The free concert, A Community Rises, featured the Philharmonic, along with well-known soloists and national acts, including Isaac Slade from The Fray, The Flying W Wranglers, Michael Martin Murphey, and Flash Cadillac. All 8,000 of the free tickets were distributed to an eager public less than 24 hours after the event was announced.

It became much more than a performance—it would be a full-fledged telethon, thanks to broadcast partners led by the team at Rocky Mountain PBS. In the end, A Community Rises was seen by more than 150,000 people throughout the region on nearly every local commercial television and radio station, as well as some others around the country.

As the lights went down and the concert began, the atmosphere in World Arena became a visceral release from the tensions of the previous week. Captive emotions were finally unleashed and the feeling was unforgettable.

For any who doubt the power of great performances, we challenge you with this: A Community Rises was so much more than a fundraiser. So much more than distracting entertainment. It gave our community—all of us—a singular moment to gather and heal together. Our divisions melted away in those moments and we were a family, supporting one another to cope with a crisis none could have imagined.

The Philharmonic exists to serve through music. We believe in the power of the arts to bring a community together, to put aside differences and view one another with positivity and generosity. A Community Rises did not quench the fire, but it did provide relief.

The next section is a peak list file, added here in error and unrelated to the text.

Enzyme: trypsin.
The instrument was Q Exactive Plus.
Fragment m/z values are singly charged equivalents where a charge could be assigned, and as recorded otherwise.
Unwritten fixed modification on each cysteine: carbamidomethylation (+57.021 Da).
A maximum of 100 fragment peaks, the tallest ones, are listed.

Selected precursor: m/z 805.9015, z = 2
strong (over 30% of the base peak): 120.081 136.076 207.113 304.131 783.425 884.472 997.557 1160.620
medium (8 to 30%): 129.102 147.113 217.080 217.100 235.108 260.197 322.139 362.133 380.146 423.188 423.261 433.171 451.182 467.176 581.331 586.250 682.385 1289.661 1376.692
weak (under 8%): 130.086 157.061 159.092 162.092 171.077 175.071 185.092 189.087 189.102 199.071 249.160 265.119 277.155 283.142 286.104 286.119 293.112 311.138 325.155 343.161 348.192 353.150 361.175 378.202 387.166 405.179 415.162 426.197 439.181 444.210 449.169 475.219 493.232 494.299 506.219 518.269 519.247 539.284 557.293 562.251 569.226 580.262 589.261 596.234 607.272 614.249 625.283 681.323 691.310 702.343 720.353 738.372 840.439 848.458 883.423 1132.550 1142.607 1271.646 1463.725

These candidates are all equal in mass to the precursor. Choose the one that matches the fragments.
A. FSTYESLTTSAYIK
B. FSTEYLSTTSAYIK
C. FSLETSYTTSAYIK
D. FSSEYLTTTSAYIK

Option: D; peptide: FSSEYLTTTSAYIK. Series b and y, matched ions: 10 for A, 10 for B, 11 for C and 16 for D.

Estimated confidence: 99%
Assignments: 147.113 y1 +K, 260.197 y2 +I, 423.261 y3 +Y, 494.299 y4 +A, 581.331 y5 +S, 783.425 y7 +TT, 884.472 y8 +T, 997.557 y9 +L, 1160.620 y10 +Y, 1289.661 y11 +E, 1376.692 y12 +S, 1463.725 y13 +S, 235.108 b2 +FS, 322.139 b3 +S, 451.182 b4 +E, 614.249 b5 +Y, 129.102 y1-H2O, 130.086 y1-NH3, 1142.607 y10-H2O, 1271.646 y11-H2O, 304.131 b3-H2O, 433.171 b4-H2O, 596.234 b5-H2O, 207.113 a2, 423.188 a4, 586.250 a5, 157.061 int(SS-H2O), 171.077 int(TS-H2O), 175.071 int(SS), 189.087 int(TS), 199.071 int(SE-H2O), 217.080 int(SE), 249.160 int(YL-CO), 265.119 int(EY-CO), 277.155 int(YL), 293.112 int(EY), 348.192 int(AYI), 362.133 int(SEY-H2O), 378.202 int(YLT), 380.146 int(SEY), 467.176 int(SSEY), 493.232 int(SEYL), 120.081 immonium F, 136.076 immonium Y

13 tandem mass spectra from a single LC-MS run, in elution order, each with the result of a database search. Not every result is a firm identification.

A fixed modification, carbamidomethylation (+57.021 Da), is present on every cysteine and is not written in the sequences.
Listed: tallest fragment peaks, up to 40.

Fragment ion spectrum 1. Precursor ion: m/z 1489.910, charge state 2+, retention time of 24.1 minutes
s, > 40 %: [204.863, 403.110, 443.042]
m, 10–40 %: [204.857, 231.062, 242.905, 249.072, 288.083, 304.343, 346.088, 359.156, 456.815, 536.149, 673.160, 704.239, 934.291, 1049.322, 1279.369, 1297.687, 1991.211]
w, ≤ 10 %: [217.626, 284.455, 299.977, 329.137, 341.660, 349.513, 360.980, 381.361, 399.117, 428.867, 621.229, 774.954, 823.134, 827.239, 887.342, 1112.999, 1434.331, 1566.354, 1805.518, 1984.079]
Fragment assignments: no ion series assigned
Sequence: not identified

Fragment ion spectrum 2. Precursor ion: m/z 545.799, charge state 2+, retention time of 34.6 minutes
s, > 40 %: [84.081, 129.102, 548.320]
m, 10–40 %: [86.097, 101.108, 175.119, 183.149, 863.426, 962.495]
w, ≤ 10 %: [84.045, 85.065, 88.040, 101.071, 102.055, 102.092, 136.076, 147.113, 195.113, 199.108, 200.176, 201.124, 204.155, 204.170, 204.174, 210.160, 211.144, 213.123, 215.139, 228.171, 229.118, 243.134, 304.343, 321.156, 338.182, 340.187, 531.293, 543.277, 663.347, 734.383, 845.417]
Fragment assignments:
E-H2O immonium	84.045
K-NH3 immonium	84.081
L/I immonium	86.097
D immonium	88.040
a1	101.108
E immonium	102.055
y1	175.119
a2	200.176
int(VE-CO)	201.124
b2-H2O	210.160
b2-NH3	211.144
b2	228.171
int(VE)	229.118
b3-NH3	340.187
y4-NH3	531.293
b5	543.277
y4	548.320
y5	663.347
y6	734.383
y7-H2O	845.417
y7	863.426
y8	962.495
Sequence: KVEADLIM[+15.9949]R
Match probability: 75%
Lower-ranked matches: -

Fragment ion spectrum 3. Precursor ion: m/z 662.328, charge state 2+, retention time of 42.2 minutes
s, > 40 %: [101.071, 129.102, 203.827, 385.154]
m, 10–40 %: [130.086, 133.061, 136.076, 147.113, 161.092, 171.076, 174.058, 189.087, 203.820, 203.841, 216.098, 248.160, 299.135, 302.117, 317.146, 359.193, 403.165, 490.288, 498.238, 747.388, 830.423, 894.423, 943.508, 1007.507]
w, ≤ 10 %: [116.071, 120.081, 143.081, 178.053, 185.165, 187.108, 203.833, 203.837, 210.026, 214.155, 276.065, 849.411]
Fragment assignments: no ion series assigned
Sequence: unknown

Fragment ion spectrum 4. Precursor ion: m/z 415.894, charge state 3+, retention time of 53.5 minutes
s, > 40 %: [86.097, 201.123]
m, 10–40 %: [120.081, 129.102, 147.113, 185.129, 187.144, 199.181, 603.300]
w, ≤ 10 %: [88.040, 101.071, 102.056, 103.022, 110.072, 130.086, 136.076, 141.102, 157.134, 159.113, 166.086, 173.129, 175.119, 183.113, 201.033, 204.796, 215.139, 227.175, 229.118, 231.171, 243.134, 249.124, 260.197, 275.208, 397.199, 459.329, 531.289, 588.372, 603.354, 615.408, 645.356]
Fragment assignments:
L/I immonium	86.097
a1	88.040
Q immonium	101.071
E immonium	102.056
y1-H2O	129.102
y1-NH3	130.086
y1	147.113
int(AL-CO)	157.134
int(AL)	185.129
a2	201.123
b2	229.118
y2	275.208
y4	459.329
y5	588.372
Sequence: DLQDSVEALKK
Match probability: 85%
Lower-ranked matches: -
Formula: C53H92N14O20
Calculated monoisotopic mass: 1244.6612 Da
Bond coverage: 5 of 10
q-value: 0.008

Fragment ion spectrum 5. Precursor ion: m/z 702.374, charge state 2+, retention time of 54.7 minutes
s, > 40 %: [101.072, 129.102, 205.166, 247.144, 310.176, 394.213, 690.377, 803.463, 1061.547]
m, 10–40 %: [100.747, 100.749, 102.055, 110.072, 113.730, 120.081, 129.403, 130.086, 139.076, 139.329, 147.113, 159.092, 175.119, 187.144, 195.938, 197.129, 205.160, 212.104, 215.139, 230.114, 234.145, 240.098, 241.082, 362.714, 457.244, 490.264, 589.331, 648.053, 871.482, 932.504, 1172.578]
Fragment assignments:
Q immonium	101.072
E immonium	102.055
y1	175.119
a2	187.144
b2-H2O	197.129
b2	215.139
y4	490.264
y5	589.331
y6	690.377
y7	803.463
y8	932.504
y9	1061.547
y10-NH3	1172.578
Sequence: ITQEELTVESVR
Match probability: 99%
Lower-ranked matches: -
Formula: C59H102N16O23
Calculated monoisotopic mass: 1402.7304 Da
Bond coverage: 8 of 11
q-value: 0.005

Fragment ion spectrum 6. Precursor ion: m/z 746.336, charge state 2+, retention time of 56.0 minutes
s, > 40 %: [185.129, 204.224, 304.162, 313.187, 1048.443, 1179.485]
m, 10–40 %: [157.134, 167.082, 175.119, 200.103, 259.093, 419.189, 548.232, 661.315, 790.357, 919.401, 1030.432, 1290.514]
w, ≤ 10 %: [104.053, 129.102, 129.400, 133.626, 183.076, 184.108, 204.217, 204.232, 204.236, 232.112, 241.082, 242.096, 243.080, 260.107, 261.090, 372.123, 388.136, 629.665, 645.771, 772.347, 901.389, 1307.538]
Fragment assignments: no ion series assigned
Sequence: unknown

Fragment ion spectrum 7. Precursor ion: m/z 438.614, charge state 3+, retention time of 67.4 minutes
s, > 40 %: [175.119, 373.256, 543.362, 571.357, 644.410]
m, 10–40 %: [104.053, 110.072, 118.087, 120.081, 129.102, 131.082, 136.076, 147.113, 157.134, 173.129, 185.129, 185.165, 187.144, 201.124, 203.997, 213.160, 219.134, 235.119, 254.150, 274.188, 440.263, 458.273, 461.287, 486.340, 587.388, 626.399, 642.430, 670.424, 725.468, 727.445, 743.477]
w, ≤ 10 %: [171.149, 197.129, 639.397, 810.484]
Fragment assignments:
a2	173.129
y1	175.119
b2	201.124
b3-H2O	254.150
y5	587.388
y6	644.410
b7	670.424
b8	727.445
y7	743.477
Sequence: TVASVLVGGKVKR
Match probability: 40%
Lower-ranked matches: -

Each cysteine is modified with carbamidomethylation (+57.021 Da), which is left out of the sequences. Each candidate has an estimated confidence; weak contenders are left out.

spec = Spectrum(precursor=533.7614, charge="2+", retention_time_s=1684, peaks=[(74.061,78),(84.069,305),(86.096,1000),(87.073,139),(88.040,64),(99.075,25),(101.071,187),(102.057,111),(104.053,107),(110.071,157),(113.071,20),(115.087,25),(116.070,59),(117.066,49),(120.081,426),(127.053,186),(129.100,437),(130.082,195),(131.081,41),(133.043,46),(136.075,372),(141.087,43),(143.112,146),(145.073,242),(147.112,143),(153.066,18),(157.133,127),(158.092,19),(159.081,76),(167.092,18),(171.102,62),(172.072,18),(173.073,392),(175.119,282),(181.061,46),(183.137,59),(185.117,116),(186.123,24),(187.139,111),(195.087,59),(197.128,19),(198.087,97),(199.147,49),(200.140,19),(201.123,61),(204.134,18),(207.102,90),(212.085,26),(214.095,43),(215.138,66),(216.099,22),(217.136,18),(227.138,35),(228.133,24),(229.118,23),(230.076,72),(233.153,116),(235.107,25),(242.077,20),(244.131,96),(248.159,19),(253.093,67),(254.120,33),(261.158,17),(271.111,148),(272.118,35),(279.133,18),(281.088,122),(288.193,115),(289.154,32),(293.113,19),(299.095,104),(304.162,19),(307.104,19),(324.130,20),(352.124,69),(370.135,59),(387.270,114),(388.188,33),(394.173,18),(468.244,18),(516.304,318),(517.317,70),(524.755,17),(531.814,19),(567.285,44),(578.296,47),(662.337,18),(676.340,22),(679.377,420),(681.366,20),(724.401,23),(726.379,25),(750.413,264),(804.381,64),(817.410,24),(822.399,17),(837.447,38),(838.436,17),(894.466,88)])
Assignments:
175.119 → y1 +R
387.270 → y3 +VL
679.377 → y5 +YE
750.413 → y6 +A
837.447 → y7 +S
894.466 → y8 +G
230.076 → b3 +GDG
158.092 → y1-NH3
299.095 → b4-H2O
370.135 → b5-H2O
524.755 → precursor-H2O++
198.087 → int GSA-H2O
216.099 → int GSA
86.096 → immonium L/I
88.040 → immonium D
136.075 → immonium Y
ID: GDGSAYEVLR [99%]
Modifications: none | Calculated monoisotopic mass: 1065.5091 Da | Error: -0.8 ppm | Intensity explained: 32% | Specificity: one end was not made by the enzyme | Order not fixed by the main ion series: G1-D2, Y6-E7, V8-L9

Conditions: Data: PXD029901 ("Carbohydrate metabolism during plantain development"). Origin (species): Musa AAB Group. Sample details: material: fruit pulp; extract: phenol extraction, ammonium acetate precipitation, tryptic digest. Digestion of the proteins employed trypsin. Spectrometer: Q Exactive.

Tomorrow, in part 2, we’ll count up the dollars raised by A Community Rises, and share stories of those helped by the Wildfire Relief Fund.

4 Responses Post a comment
  1. Carol Dunn permalink
    December 13, 2012

    I was at that concert and it was an awe inspiring event. The work that went into putting it on in such a short time was nothing short of amazing. There was an overwhelming sense of community in the World Arena that night, probably more so than for any other event held there. A community really did come together. The “western spirit” was evidenced by all who attended.

  2. Jan Hausman permalink
    December 13, 2012

    I can’t say it any better than the previous comments by Carol Dunn. My husband & I, several grand children and children attended-we were so moved by the “community” spirit, the hope, the care shown by our city and community. Proud to be a member of this wonderful city. Such a great job by everyone involved.

  3. Janet Conover permalink
    December 13, 2012

    Nathan, you put into words what the entire community felt. Colorado Springs really is a wonderful place to live.

  4. Ann Thomas permalink
    December 14, 2012

    Nathan and the entire Philharmonic orchestra,
    Your leadership in helping to alleviate the heartache after the devestating fire was a heartwarming and admirable gift to the city and residents who siffered losses.
    Thank you .